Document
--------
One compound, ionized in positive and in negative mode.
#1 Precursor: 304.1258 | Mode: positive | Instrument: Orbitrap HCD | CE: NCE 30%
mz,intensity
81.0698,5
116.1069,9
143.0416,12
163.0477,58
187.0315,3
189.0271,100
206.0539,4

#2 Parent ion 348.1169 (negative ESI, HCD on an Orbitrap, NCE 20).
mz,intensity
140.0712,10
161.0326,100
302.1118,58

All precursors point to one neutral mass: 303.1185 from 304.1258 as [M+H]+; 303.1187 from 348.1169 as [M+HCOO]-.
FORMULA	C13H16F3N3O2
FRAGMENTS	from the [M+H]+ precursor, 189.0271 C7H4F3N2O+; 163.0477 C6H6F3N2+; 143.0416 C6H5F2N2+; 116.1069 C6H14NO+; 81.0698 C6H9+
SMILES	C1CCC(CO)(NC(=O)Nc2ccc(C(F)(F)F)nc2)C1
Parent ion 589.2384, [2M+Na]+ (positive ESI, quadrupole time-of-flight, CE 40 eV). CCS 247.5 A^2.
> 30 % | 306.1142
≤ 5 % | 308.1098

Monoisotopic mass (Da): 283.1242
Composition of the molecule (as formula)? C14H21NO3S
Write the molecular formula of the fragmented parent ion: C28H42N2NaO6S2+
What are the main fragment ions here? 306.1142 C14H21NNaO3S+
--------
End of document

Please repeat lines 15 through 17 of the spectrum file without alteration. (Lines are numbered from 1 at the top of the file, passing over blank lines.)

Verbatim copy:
302.1118,58

All precursors point to one neutral mass: 303.1185 from 304.1258 as [M+H]+; 303.1187 from 348.1169 as [M+HCOO]-.
FORMULA	C13H16F3N3O2